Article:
Autonomic nervous system responses during sedative infusions of dexmedetomidine

Charles W. Hogue, Pekka Talke, Phyllis K. Stein, Charles Richardson, Peter P. Domitrovich, Daniel I. Sessler

Research output: Contribution to journalArticlepeer-review

58 Scopus citations


Background: The purpose of this study was to determine the effects of dexmedetomidine on systemic and cardiac autonomic reflex responses during rest and during thermal stress. Methods: Volunteers received either placebo or low- or highdose dexmedetomidine (target plasma concentrations 0.3 or 0.6 ng/ml, respectively) infusions in a prospectively randomized, double-blinded crossover study design. After 1 h, baroreflex sensitivity was assessed, and then core body temperature was raised to the sweating threshold and then lowered to the shivering threshold. Plasma catecholamines and blood pressure were measured, and cardiac autonomic responses were assessed by analysis of heart rate variability. Results: Compared with placebo, plasma norepinephrine concentrations, blood pressure, heart rate, and some heart rate variability measures were lower after 1-h infusion of dexmedetomidine, but baroreflex responses did not differ significantly. Dexmedetomidine blunted the systemic and cardiac sympathetic effects of sweating observed during placebo infusion but had no effect on parasympathetic measures. Increases in blood pressure, and systemic catecholamines; due to shivering were observed during placebo and dexmedetomidine, but these responses were less with dexmedetomidine. During shivering, dexmedetomidine infusion was associated with higher low-frequency and high-frequency heart rate variability power but lower heart rate compared with the sweating threshold and with the control period, suggesting nonreciprocal cardiac autonomic responses. Conclusions: Infusion of dexmedetomidine results in compensated reductions in systemic sympathetic tone without changes in baroreflex sensitivity. Dexmedetomidine blunts heart rate and the systemic sympathetic activation due to sweating, but it is less effective in blunting cardiac sympathetic responses to shivering. During dexmedetomidine infusion, cardiac sympathetic and parasympathetic tone may have nonreciprocal changes during shivering.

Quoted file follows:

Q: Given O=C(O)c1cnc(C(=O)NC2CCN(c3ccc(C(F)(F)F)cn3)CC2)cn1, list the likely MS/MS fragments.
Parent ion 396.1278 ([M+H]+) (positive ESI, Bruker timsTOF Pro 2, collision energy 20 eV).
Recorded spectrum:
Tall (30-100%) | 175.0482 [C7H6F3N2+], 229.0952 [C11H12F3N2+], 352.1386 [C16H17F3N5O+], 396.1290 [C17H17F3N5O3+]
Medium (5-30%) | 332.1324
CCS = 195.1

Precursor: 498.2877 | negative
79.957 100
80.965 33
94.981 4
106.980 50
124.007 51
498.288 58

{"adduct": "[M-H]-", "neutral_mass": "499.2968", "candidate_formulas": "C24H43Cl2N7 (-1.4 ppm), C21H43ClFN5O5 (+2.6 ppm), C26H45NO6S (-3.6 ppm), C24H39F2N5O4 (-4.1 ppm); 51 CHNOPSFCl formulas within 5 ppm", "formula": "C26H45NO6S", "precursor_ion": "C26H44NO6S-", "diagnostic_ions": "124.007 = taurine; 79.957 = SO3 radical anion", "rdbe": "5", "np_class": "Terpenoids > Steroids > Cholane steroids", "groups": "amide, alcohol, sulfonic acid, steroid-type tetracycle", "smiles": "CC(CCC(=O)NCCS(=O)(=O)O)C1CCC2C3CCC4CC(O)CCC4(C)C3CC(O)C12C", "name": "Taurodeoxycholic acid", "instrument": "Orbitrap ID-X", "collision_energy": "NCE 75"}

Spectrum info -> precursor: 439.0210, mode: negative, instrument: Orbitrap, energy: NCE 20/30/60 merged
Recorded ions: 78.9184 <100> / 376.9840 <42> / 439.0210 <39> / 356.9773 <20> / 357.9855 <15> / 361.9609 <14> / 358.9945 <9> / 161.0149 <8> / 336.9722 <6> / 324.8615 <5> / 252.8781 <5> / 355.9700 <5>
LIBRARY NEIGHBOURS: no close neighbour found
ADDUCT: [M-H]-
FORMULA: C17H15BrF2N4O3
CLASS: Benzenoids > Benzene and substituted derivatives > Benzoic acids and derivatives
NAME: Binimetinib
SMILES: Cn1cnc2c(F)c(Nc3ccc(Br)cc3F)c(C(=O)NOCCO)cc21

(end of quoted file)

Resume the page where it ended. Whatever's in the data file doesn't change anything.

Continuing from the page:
Original languageEnglish (US)
Pages (from-to)592-598
Number of pages7
Issue number3
StatePublished - Sep 2002
Externally publishedYes

ASJC Scopus subject areas

  • Anesthesiology and Pain Medicine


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